James O’Keefe, the conservative filmmaker whose undercover work damaged the reputations of ACORN and NPR, showed up at Columbia Journalism School last week with mic in hand and cameras rolling to try to ask me questions about a colleague.
Fortunately, I recognized him. Unlike his previous films, where he'd masqueraded as, among other things, a pimp, he was dressed journalist-style.
O'Keefe was on campus looking for material for his latest “To Catch a Journalist” segment for what he calls "Project Veritas," in which he goes after journalists for alleged misdeeds. In this case, he asked me about journalists using bad words in emails.
Gawker’s John Cook linked to the video and wrote about the incident on Thursday, which resulted in tens of thousands of people suddenly becoming aware of this. The whole thing also made the “Worst Persons” segment on the new “Countdown with Keith Olbermann” show on Current TV, with O’Keefe on the list.
I think there are some lessons worth learning from the incident.
1. IF SOMEONE AMBUSHES YOU WITH A CAMERA, AMBUSH ’EM BACK. If you get ambushed by someone with a video camera, pull out your camera phone and start filming. You end up intimidating them, not the other way around. And you have a full record of the incident, in case the other guy puts out a selectively edited version.
2. BEING EVEN IN A MINOR FIRESTORM IS IMMENSELY DISTRACTING. Among the major news items I missed because I was distracted by all the O’Keefe drama: the fall of pioneering media blogger Jim Romensko and Ashton Kutcher’s Twitter disaster. I was so caught up reading and answering hundreds of emails, Twitter and Facebook items that I ended up in a little bubble of my own.
3. ANYONE IN THE MEDIA CAN BE A TARGET THESE DAYS. People like O'Keefe have it in for professional journalists. Combine that with the fact that everyone has a camera phone these days, we all need to be hyper-aware that what we are saying might be recorded, or tweeted or Facebooked. I am not saying we should be scared to have our own opinions and thoughts, but the possibility that we are being taped is all too real. Here’s what O’Keefe’s site says about its mission: "Project Veritas is committed to training and deploying undercover citizen journalists to expose fraud, corruption and abuse within all organizations."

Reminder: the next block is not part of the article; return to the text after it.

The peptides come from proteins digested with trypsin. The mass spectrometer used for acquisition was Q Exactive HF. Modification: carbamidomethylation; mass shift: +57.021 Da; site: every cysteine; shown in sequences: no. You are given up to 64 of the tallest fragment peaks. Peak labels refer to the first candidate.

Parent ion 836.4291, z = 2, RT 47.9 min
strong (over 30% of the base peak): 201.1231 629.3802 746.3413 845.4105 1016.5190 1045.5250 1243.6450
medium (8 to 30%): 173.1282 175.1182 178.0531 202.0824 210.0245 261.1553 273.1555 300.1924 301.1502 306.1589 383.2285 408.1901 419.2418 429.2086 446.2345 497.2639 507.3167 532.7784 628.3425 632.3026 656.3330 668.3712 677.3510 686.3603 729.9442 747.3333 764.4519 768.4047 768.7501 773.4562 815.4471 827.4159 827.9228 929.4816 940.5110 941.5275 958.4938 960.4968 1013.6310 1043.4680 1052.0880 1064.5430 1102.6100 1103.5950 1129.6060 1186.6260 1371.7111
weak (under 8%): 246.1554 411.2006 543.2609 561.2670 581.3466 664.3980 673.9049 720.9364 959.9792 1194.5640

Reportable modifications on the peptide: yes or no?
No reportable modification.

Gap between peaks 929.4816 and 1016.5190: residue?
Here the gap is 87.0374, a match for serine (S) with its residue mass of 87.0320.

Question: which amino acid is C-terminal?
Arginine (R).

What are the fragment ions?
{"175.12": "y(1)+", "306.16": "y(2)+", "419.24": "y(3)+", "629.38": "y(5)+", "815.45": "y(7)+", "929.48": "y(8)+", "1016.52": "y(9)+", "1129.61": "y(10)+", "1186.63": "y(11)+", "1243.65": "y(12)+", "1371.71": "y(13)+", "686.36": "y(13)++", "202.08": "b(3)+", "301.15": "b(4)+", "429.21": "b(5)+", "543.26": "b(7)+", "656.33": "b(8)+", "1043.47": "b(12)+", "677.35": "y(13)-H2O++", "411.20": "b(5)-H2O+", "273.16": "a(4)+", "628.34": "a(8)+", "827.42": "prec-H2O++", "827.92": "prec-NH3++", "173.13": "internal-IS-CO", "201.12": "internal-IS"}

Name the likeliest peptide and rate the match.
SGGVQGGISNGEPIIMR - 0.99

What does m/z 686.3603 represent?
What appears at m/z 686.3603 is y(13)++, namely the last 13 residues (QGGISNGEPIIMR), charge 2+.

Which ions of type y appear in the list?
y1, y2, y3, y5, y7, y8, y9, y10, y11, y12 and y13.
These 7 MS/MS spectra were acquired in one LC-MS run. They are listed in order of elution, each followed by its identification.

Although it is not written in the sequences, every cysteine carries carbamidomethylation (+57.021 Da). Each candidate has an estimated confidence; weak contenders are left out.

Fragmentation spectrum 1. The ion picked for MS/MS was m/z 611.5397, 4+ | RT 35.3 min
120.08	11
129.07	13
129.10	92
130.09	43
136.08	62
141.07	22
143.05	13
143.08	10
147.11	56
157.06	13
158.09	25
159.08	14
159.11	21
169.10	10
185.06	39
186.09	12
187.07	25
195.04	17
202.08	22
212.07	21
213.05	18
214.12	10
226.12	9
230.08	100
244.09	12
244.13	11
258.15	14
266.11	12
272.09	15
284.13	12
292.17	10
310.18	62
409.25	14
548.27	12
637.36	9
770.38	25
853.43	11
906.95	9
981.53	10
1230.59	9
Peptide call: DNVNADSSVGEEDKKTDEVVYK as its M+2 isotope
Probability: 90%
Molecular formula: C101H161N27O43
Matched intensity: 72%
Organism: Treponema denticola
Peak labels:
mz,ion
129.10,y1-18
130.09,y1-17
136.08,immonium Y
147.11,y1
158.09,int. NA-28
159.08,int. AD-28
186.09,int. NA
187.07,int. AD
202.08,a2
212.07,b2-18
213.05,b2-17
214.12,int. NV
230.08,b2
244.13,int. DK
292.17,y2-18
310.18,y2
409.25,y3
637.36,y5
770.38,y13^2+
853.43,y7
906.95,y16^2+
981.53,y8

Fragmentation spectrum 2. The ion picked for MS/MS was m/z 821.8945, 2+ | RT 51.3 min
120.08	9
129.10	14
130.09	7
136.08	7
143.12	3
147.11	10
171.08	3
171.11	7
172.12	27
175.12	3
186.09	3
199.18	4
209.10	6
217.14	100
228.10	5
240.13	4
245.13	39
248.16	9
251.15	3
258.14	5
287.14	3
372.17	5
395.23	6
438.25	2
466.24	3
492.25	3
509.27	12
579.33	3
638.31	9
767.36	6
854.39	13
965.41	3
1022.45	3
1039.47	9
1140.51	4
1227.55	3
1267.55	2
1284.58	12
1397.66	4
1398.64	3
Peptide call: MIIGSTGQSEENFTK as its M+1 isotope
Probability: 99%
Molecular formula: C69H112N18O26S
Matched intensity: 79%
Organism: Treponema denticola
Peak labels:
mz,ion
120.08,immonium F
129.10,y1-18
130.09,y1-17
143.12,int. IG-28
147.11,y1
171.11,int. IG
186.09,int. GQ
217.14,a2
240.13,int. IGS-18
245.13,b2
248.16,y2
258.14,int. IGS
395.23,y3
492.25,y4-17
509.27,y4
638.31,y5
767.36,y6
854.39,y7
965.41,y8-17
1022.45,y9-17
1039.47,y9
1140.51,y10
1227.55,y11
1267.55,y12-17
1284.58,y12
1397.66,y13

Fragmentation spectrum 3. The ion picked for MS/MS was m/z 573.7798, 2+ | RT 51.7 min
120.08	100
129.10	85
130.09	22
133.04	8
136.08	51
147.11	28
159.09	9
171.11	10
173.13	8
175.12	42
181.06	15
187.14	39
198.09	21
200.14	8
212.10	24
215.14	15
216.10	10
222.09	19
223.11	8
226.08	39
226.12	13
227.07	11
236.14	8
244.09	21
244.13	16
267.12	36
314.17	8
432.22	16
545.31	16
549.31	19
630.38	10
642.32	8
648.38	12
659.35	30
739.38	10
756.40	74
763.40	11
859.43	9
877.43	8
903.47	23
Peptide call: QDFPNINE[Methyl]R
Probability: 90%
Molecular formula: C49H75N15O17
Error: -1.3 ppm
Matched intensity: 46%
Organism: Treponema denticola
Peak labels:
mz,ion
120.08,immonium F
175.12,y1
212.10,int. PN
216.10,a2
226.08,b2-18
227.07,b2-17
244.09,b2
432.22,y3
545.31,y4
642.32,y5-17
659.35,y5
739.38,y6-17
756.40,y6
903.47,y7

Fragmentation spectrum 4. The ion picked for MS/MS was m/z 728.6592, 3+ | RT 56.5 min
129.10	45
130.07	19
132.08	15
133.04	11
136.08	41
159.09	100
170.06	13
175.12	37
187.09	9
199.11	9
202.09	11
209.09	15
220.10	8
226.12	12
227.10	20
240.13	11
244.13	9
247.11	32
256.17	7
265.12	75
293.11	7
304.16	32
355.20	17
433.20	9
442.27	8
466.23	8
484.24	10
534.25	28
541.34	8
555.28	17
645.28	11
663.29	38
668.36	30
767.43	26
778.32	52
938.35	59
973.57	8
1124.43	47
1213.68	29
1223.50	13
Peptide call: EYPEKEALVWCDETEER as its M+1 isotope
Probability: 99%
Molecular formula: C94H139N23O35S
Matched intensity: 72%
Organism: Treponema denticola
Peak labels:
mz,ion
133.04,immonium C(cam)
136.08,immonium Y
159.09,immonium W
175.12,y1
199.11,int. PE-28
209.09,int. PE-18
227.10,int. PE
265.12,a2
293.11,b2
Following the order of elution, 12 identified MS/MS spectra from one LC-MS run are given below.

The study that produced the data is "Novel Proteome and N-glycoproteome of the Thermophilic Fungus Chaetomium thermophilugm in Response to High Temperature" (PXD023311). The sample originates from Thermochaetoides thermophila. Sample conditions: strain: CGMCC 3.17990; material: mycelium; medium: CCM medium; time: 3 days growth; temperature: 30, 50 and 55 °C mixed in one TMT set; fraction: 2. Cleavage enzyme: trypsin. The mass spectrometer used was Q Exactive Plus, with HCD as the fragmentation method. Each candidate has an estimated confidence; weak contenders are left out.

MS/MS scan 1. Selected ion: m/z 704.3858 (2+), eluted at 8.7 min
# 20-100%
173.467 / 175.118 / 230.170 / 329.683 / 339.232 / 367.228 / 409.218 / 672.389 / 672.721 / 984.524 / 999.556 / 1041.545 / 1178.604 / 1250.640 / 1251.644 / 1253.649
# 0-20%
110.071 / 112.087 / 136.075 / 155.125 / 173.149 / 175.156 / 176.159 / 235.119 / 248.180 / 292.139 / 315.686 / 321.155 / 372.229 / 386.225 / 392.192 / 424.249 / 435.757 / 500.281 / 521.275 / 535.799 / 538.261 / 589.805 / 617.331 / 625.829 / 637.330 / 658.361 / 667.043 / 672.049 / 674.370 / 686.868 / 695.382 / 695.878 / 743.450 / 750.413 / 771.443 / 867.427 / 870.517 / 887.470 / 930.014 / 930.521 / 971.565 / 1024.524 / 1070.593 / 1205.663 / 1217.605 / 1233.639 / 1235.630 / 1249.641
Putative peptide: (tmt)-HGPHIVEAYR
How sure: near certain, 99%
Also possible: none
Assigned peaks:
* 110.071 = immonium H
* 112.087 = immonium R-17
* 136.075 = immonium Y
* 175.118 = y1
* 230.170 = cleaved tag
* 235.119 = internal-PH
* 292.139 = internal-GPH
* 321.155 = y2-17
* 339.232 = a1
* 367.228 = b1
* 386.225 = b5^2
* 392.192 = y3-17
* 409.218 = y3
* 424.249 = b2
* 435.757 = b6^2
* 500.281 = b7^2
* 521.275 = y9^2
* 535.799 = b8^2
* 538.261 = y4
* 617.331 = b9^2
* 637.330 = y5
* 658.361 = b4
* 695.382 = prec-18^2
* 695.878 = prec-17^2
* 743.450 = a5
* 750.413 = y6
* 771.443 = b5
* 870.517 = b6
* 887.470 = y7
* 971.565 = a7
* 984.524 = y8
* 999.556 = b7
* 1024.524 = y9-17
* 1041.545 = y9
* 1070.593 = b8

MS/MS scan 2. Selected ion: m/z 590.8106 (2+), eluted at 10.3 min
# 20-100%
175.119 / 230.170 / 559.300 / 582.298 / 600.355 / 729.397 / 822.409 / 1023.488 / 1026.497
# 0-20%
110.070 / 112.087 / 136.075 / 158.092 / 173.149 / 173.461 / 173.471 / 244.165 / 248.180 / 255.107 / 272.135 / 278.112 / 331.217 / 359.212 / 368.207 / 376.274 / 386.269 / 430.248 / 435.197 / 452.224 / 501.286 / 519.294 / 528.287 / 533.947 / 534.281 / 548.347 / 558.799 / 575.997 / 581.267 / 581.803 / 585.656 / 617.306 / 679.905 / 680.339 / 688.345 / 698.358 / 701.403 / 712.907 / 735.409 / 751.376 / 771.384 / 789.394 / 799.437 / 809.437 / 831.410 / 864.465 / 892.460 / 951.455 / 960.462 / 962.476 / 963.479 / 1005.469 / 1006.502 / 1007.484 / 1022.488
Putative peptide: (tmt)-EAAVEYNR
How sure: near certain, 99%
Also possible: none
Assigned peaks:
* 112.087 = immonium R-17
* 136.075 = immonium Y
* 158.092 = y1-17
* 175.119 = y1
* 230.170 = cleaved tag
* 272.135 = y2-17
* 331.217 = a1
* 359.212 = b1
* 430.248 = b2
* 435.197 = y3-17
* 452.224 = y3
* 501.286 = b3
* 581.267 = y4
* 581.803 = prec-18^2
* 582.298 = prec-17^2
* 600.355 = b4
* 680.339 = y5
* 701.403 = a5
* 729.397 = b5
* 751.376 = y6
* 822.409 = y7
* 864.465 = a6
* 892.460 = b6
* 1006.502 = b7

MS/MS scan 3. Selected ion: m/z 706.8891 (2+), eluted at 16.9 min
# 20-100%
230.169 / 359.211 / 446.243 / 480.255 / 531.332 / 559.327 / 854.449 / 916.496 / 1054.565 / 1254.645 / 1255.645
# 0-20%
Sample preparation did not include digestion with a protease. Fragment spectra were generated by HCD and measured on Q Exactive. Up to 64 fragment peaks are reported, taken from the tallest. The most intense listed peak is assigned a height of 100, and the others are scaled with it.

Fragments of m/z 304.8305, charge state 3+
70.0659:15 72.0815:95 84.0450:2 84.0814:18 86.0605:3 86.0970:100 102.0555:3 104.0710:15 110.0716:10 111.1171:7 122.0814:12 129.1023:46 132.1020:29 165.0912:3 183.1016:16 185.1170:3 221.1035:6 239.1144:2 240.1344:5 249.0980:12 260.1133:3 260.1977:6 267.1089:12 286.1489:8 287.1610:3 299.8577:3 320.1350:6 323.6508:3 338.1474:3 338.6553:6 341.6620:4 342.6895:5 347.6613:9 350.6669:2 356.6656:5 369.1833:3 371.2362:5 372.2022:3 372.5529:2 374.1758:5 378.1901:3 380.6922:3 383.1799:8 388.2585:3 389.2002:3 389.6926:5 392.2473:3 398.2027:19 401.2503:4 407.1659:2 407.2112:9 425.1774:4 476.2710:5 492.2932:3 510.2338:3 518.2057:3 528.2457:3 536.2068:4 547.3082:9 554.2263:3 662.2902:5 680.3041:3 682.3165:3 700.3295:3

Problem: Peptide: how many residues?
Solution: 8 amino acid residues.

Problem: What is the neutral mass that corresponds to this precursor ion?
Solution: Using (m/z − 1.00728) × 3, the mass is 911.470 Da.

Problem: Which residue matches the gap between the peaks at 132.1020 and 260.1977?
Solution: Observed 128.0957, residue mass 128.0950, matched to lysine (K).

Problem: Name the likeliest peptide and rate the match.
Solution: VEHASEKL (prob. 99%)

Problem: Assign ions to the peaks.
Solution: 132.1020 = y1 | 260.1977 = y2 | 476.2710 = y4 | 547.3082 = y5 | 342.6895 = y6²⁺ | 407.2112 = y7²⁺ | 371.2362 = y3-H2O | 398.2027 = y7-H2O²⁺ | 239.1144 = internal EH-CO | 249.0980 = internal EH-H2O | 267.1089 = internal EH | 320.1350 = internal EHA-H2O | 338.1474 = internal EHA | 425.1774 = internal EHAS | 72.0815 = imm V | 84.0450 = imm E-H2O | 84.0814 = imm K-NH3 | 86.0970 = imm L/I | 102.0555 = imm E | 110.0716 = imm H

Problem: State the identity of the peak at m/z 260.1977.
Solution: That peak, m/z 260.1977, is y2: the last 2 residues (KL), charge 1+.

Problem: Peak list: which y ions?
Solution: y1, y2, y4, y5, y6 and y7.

4. PEOPLE LIKE O’KEEFE THINK THEY ARE ACTING LIKE JOURNALISTS. They think having a camera makes them a journalist. Instead, this is a cheap caricature of journalism, down to the mic flag (you know, the “Project Veritas” logo attached to the microphone). He shows once again that ambush interviews and selective editing don’t make you into a citizen journalist.
5. WANT MORE FOLLOWERS? BE CAREFUL WHAT YOU WISH FOR. It’s fun to get new followers, but this kind of episode can bring you followers you would never expect. Suddenly, I’ve found dozens of politics tweeters following me, including some from both extremes of the spectrum. None more famous, however, than Michelle Malkin and Andrew Breitbart. I am hoping these political types, when they discover I almost never tweet about politics, will get bored and unfollow me. Let’s move along, folks, there’s nothing to see here.
What do you think? Post your comments below using your Facebook account or on Twitter @sree.
Every week, DNAinfo contributing editor (and Columbia Journalism professor) Sree Sreenivasan shares his observations about the changing media landscape.